According to a 2014 report by Harvard’s Joint Center for Housing Studies, 21.3 million
people are spending more than the recommended 30 percent of income on rent. Twenty-six
percent of these people are spending more than 50 percent of their income just to keep the
rented roof over their heads. With the 2014 median new apartment rent skyrocketing to
$1,372, it’s not surprising that so many people are struggling to manage rent along with all
their other bills. If that’s a situation you find yourself in and breaking the lease isn’t an
option, here are some tips that might help ease the financial burden:
• Take on a temporary roommate. If you have the extra room, then advertising for a
roommate might be a viable option. While having a roommate can be challenging, it
can make rent more manageable until your lease is up and you can downsize to a
more affordable apartment. Be sure to check your lease agreement to ensure you
aren’t breaking any rules by taking on a roommate.
• Sublet and move back home. If permissible in your lease, you may be able to sublet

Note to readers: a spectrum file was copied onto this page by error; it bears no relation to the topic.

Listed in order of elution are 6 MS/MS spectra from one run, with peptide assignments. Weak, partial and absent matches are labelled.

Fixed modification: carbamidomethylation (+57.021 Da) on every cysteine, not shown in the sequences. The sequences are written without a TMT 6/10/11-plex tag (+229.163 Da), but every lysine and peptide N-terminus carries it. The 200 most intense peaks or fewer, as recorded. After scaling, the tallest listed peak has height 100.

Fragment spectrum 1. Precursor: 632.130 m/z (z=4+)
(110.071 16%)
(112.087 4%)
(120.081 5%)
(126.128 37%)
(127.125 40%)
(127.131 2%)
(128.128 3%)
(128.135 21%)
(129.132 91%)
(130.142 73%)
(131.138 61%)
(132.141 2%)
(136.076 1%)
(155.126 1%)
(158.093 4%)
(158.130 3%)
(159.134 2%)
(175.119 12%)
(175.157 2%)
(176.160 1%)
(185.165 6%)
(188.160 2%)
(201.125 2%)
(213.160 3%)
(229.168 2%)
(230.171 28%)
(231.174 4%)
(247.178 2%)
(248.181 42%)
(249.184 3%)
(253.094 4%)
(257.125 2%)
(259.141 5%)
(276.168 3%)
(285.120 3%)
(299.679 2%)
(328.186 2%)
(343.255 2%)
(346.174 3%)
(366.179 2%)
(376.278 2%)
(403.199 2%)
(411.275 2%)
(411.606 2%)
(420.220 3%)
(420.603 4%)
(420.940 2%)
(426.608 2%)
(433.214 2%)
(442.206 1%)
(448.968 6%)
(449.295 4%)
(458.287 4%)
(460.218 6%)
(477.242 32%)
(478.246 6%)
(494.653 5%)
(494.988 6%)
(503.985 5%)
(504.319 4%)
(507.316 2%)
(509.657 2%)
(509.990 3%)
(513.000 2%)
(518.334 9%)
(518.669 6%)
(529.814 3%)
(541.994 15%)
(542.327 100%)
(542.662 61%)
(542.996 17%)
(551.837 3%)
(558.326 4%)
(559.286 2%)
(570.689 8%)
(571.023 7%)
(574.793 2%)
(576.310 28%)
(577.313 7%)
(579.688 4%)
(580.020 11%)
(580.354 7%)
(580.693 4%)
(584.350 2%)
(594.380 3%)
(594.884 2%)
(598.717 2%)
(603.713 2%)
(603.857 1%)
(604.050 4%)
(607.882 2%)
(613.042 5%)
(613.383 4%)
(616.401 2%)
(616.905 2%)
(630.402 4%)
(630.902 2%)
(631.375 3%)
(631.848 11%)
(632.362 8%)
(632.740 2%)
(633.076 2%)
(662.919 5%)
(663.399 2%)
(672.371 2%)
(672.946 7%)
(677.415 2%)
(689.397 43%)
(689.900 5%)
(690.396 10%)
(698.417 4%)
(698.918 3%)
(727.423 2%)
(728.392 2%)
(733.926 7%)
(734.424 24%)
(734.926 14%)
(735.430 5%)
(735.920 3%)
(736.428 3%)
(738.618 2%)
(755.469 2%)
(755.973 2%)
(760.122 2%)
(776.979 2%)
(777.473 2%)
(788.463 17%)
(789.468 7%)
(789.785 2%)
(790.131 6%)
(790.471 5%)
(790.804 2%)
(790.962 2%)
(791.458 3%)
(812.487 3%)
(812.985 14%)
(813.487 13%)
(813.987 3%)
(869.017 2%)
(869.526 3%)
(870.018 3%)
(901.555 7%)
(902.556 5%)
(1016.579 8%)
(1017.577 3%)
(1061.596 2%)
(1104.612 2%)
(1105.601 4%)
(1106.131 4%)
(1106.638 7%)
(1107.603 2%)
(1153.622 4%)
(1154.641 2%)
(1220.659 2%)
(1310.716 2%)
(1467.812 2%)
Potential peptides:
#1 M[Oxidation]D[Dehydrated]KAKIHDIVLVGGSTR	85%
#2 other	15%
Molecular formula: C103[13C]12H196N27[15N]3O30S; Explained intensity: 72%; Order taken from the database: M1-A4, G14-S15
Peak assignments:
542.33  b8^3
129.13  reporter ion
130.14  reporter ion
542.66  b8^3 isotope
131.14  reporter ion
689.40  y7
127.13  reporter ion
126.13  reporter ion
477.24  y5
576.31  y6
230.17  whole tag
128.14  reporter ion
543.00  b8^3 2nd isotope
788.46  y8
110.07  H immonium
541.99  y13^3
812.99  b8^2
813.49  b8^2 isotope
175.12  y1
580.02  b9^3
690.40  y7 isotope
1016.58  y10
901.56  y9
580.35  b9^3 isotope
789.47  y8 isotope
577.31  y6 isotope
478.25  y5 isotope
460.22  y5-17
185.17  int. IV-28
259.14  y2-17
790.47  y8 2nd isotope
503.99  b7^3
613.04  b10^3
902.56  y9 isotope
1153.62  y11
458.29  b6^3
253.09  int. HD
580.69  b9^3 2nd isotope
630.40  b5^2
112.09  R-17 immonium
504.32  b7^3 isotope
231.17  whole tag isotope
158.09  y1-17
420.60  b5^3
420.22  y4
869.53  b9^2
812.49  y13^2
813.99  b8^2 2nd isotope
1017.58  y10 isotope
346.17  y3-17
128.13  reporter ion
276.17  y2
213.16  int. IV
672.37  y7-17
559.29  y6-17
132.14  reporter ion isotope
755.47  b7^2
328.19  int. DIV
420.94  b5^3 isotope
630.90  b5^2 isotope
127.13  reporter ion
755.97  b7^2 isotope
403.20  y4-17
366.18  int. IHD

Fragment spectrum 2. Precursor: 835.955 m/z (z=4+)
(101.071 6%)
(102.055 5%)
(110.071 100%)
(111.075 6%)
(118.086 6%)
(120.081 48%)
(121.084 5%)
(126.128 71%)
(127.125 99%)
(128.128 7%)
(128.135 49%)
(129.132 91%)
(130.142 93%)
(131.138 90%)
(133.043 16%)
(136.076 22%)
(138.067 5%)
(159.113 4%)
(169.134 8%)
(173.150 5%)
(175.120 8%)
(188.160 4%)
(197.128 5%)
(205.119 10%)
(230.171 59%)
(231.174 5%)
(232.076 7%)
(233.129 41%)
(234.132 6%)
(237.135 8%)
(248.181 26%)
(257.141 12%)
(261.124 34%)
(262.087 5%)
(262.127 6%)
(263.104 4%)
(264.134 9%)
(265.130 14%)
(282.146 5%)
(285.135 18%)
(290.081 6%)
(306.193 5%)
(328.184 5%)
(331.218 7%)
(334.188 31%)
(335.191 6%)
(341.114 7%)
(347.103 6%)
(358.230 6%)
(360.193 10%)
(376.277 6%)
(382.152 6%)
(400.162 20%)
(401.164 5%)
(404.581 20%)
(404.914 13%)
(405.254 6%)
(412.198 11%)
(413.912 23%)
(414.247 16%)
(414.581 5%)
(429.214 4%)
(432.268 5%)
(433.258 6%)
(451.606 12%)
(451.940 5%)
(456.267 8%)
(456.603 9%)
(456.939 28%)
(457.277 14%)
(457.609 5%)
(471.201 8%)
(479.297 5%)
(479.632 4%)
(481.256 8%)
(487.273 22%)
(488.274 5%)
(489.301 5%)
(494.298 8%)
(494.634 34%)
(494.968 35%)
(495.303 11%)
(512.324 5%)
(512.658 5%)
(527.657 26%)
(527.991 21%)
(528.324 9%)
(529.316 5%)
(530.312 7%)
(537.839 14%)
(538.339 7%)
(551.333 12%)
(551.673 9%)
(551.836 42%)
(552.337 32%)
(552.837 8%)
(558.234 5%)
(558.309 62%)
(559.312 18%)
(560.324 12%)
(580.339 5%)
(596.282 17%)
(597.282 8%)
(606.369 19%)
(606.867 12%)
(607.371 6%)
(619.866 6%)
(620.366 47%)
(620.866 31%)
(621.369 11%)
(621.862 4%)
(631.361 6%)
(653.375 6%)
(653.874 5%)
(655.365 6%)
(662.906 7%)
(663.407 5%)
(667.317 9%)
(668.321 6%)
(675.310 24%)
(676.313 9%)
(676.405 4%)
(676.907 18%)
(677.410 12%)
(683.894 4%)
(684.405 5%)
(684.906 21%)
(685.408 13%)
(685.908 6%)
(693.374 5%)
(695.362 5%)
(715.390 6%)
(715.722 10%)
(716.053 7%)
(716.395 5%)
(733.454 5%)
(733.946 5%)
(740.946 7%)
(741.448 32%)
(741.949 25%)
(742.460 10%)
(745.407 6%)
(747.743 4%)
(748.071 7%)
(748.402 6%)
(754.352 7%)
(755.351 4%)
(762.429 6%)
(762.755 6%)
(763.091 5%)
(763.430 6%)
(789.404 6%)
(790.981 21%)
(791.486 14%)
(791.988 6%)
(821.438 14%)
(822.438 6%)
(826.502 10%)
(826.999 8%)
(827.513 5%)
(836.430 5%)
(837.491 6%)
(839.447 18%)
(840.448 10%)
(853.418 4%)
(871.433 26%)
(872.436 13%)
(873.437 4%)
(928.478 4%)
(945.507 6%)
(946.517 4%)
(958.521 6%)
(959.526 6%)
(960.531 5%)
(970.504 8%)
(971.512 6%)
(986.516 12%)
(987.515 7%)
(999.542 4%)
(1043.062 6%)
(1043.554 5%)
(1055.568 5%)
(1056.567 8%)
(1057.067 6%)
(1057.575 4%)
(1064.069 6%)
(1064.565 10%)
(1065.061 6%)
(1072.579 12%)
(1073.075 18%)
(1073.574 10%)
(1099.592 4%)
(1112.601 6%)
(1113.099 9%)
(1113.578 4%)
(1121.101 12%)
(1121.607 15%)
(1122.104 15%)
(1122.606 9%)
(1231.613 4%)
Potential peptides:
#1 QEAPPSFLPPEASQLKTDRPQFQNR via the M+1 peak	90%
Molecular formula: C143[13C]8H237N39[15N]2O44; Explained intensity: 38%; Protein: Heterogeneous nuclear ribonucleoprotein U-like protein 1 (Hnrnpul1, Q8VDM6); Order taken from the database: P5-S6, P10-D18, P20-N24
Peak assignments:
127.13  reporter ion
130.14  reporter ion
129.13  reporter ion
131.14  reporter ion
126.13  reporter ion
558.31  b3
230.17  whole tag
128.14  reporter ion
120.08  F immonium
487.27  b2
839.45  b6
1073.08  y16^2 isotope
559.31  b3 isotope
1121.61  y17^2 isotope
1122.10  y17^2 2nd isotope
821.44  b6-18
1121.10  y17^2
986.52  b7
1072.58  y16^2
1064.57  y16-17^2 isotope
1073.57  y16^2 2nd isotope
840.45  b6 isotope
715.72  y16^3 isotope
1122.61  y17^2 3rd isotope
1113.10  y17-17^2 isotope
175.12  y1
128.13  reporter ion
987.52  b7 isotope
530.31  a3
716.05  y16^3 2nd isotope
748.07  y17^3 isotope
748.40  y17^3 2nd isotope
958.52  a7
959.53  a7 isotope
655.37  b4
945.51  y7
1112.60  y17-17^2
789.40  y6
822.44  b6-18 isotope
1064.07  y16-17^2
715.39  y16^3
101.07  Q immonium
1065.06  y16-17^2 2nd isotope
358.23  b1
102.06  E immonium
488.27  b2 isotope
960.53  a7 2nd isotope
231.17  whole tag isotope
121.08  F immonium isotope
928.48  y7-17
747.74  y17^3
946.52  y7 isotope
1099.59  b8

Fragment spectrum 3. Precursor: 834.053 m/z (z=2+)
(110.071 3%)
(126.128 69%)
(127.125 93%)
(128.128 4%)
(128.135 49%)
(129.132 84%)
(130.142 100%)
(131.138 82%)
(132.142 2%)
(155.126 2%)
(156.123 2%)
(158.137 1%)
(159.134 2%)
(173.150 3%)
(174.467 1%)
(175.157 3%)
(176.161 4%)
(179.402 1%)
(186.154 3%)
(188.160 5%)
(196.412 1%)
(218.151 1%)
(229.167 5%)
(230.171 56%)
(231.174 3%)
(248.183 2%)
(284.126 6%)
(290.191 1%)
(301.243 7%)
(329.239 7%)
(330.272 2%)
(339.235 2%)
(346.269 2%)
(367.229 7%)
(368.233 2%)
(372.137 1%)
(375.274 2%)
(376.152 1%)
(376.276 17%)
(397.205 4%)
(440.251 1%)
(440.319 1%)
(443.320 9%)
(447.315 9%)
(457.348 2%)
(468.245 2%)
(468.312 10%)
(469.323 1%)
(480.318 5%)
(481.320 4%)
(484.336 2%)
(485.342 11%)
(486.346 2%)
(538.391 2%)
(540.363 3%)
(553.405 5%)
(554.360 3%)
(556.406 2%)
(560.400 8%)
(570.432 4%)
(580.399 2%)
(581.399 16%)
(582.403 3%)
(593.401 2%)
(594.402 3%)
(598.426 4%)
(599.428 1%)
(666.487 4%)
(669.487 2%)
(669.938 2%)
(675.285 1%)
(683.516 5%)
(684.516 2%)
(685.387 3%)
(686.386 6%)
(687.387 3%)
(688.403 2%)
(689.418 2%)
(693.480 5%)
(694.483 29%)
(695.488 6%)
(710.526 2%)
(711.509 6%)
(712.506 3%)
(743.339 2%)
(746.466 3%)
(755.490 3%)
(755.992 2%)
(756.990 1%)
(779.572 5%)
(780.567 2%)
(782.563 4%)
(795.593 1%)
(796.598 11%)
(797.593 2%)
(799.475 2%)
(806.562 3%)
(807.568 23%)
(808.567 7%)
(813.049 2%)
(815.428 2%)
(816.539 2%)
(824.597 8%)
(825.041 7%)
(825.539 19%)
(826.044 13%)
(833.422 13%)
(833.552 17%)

your apartment and move back home or to a more affordable place. This does carry
some risk since the person you sublet to might stop paying rent, so be sure to be
very careful when choosing someone.
• Find a new renter to take over your lease. Your landlord may allow you to break the
lease without penalty if you find a new renter to move in and take over payments.
• Negotiate with your landlord. If the reason behind your inability to pay is
temporary, then your landlord may be willing to work out an installment plan with
you. Just make sure you talk to them about it as soon as you can—ideally before you
get behind on payments.
• Get help. There are many public programs that can help you supplement your
income and pay rent. If you don’t qualify for one of them, you can try to get help
with your other bills and expenses so that you have more available cash to go